Market-neutral option trading strategies attempt to take advantage of a stock expected to be range bound or stagnant in price over a period of time. Although any price movement is possible, it’s unlikely that a stock will move severely in either direction during orderly trading conditions.
You may foresee increased volatility in a certain stock. That’s when your strategy should maximize exposure to increased implied volatility in options. Increases in implied volatility infer that the stock has a greater propensity to move either up or down. You can use certain strategies to make a profit if the stock makes an extreme price move. If the stock stagnates or implied volatility decreases, you may experience a loss.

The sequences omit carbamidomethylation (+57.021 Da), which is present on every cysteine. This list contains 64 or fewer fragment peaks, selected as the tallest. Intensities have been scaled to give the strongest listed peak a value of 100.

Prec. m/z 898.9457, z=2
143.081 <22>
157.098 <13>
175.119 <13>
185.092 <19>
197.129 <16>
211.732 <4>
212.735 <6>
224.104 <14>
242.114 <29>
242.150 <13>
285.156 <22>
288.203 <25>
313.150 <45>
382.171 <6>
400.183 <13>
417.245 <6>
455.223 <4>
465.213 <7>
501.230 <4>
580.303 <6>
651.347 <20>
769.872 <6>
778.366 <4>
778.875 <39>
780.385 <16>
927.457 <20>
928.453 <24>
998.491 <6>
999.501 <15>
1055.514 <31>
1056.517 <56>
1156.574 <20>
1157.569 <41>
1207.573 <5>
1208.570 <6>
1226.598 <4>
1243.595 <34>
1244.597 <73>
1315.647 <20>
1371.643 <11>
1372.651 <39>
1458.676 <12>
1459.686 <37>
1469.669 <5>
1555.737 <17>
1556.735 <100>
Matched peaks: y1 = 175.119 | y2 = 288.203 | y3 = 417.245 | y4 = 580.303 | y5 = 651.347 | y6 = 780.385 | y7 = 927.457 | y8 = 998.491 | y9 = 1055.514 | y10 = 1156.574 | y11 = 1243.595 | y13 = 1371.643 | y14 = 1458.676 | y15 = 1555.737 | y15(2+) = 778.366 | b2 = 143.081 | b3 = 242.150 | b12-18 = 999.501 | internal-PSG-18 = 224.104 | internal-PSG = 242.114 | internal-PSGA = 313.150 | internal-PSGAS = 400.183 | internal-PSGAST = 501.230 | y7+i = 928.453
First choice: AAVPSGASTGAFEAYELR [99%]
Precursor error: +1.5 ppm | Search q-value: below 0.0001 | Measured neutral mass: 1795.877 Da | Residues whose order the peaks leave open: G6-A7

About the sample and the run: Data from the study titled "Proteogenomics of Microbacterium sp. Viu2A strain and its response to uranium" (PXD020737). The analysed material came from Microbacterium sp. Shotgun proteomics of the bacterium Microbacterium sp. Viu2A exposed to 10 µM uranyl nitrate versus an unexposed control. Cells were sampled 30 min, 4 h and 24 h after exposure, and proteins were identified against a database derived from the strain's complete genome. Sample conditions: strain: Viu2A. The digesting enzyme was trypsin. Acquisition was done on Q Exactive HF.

Option trading can feel like a lot to swallow, but if you take it one bite-size strategy at a time, you might find it easier to digest. Take it slow, do your research and add option trading to your strategy as you feel comfortable.
Ally Invest offers flexibility and customization in our platform, so you can add option trading to your investing strategy in a way that’s best for you.
As senior options analyst for Ally Invest, Brian Overby is a widely sought-after resource for his option trading knowledge and market insights. He has contributed to numerous articles for the Wall Street Journal, Reuters, and Bloomberg, and has had frequent appearances on CNBC Fast Money and Fox Business News. A veteran of the financial industry since 1992, Brian continually seeks to improve the understanding of the retail investor. He has given thousands of option trading seminars worldwide, written hundreds of articles on investing, and is the author of the popular trading resource The Options Playbook and its free, acclaimed companion site OptionsPlaybook.com. Prior to Ally, Brian was a senior staff instructor for the Chicago Board Options Exchange (CBOE) and managed the training department for one of the world’s largest market makers, Knight Trading Group.